Rex Murphy makes the point in the first issue of Convivium magazine that we should all breath deep and turn down the rhetorical heat way down.
Murphy, famous for his acerbic commentaries on CBC Radio and TV as well as in the National Post, doesn't suggest for a moment that we become a nation of muffle-mouths.
But in the Convivium interview that rolls off the press tomorrow (get yours at www.cardus.ca/convivium, cue the flashing lights and sirens), he says it's time we all set ourselves the simple, personal limit of saying only those things we honestly believe.
So, no more comparing advocates of gun control to Hitler. No more comparing anyone alive today to Hitler. Full stop.
No more referring to Prime Minister Harper as Canada's latter-day Richard Nixon, either. Stephen Harper has no more in common with Richard Nixon than Pierre Trudeau did with Chairman Mao. Neither Canadian, history will show, was responsible for the slaughter of millions in Southeast Asia.
No more asserting the false dichotomy that people must favour either State monitoring of the Internet or child pornographers.
No more posturing that Quebecers uniformly share the same progressive values, that those values are ineluctably opposed by Western Canadians, and that it is worth wrecking the country rather than letting the twain meet.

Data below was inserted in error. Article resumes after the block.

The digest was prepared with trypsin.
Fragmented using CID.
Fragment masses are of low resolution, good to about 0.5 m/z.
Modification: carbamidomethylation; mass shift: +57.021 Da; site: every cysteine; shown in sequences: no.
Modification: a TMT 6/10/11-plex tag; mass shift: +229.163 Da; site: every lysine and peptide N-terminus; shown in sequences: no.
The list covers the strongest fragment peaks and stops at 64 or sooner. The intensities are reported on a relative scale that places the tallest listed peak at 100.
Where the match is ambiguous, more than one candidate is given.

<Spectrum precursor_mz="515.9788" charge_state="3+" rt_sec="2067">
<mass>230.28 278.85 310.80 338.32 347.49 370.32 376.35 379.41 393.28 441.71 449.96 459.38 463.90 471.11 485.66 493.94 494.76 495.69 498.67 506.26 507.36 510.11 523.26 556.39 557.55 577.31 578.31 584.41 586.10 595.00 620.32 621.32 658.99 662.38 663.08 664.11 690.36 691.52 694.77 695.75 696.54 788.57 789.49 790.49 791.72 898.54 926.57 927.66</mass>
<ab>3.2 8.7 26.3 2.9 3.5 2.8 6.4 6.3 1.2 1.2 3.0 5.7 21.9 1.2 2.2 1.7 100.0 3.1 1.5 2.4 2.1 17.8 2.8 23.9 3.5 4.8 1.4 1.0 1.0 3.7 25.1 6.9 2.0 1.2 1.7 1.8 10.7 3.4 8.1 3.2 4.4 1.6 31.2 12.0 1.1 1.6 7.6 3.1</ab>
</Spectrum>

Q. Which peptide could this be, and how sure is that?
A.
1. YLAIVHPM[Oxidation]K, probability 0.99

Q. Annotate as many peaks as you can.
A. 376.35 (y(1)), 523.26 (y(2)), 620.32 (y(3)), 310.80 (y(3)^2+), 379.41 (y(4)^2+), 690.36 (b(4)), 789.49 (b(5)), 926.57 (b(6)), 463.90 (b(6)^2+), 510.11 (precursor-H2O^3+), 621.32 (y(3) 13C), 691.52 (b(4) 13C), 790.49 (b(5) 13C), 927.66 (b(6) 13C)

All of the above have been uttered by sound bite-seeking politicians in recent days. All of them meet Rex Murphy's test of being grossly unbelievable even to those from whose mouths they fly forth.
Or as Murphy expresses it in his inimitable style: "Are you so committed to this ludicrous rhetoric that you're unwilling—in the privacy of your own head—to realize that you're being a fool?"
In the privacy of your own head. What a wonderful formulation. What a wonderful place to begin. For surely it is only from that ultimate private place that public truth or falsehood can emerge.
Of course in our thoughts we can misunderstand, misinterpret, misjudge. We can honestly misspeak as a result. The one thing we cannot do is lie to ourselves. We can only fool ourselves into justifying what we know to be a lie. As George Orwell shows in his magnificent essay Politics and the English Language (which should, by the way, be re-read annually by anyone who ever ventures opinions in public) this is the start of an effect becoming a cause.
"A man may take to drink because he feels himself to be a failure, and then fail all the more completely because he drinks," Orwell writes. "It is rather the same thing that is happening to the English language. It becomes ugly and inaccurate because our thoughts are foolish, but the slovenliness of our language makes it easier for us to have foolish thoughts."
So, too, the private justification of public lies produces not only the articulation of absurd political untruths but also the inability over time to recognize the corruption of that interior place where falsehood must first be challenged.
The consequences for our actions are obvious. Yet in instances such as the current so-called robo-calling scandal, where the very foundations of democracy were violated by automated phone calls designed to confuse voters on Election Day, we blame 1) individual culprits and 2) the technology that made their actions possible.
Blameworthy both may be. But that's not where the violation starts. Where it begins and ends is in the commitment to ludicrous, lying private justifications that we are unwilling to admit makes us all look like fools.